University of Alberta researchers receive new funding to test for COVID-19 immunity

Occupational physician Nicola Cherry will study COVID-19 immunity in healthcare workers, while researcher Andrei Drabovich studies more accurate ways of detecting antibodies in patients

A new round of government funding is going to research studying crucial topics related to COVID-19 immunity.  

Canada’s COVID-19 Immunity Task Force (CITF), is partnering with the Canadian Institutes of Health Research (CIHR) to support 22 studies that focus on improving the understanding of COVID-19 immunity in Canada. Two of these studies are being led by researchers at the University of Alberta.

This is one round of several rounds of funding handed out by CIHR to COVID-19 researchers since the onset of the pandemic. 

Dr. Nicola Cherry, one of the U of A researchers, is studying the impact of COVID-19 on the health of 5,000 physicians, nurses and other healthcare workers. 

The study will focus on nurses, physicians, and care home workers from Alberta, with the addition of a few physicians from Ontario, British Columbia, and Quebec. The project looks at things like worker’s access to protective equipment, their mental health, whether they’ve been tested for COVID-19, and whether or not that test came back positive.

The new funding provided by CITF and CIHR will allow Cherry’s team to distribute antibody tests, a process that will determine whether the workers have been infected with COVID-19 in the past. 

“It’s very important for all of us to know more about COVID-19 immunity, to know if people who have got antibodies really are immune to getting COVID-19 again,” Cherry said. “To answer that question, you can’t look at millions of people, you need a group of people who are confronted day to day with the chance of infection.” 

Since healthcare workers have a higher risk of exposure, they can give information that Cherry and her team can then generalize to the rest of the population.

“I feel it’s a very important study that should be done and nobody else is doing it,” Cherry said.

While some data has already been collected, Cherry highlighted how one interesting aspect of the study will be comparing healthcare worker’s level of comfort throughout the pandemic.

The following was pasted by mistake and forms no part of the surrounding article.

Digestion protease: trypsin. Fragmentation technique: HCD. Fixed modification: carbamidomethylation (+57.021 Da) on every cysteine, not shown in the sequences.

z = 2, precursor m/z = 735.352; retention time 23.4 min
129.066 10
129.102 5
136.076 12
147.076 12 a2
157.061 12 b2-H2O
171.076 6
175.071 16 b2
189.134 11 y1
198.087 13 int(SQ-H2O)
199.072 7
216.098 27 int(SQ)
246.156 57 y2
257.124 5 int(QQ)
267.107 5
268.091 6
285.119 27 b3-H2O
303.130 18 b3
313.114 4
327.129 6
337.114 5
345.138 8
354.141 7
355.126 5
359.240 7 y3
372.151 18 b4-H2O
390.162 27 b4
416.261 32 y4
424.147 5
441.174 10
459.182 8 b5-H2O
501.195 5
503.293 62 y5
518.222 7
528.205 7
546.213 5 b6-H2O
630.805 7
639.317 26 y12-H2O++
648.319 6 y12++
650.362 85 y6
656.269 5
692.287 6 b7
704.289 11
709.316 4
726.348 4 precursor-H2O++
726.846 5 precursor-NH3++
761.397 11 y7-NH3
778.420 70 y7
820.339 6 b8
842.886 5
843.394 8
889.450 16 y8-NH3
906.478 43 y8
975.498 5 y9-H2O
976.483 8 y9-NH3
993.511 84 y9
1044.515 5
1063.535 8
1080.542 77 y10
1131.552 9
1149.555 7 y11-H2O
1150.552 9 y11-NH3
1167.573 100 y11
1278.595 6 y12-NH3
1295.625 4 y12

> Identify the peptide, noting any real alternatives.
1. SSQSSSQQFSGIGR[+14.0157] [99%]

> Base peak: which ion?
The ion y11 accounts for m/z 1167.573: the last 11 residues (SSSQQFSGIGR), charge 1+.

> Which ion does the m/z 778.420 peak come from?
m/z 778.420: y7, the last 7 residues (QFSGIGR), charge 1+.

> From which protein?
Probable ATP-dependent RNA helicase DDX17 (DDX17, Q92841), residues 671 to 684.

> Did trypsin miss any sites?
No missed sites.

“When we got the initial round of data, most people seemed to feel that they could get access to the protective equipment they needed, so that was comforting,” Cherry said. “Talking to people more recently, they are more anxious about that now than they were originally.”

The team will survey worker mental health again in the next few weeks, and return again later in spring 2021. 

“We’re going back again planning for next May where we hope the epidemic will be more or less over and we’ll be looking forward to having a vaccine,” Cherry said.

Researchers looking into more accurate ways of detecting COVID-19 antibodies

Andrei Drabovich and his team are trying to solve an issue with the way COVID-19 antibodies are normally detected. 

The current process can sometimes lead to a false positive, meaning that the test could show someone had been infected with COVID-19 when this isn’t the case. 

While others in the field are using a technique that involves measuring antibodies using other antibodies, Drabovich and his team are developing a new technology with mass spectrometry to identify the antibody proteins.

“Without mass spectrometry, we can’t figure out where these false positive signals are coming from,” Drabovich said. 

Though the new testing method may not be fully available until five years down the line, the findings that accompany this study could inform how existing tests could be changed. 

“If we can figure out where these false positive signals are coming from, then we can make a suggestion to manufacturers that they change some regions in their current test to decrease the number of false positives,” Drabovich said.  

While Drabovich’s research has pivoted to solving COVID-19 immunity related problems, his research on mass spectrometry predates the pandemic. 

“We’ve been developing these technologies for a while,” Drabovich said. “One of our projects before COVID was to detect some prostate specific proteins in clinical samples, or develop new diagnostics of prostate cancer.”

According to Drabovich, the potential applications for mass spectrometry are wide and varied.

“Mass spectrometry is rapidly developing,” Drabovich said. “This technology could be used to identify different bacteria species in clinical samples, or diagnose other rare diseases that cannot be diagnosed by any other traditional medicine.”

Rachel Narvey

Rachel is the Gateway's 2020-21 Staff Reporter. This summer, she will complete her MA program in English and Film studies before returning to the U of A in the fall as an Education student. In her spare time she writes poetry and watches Jeopardy. You can often find her sitting alone, eating a burrito.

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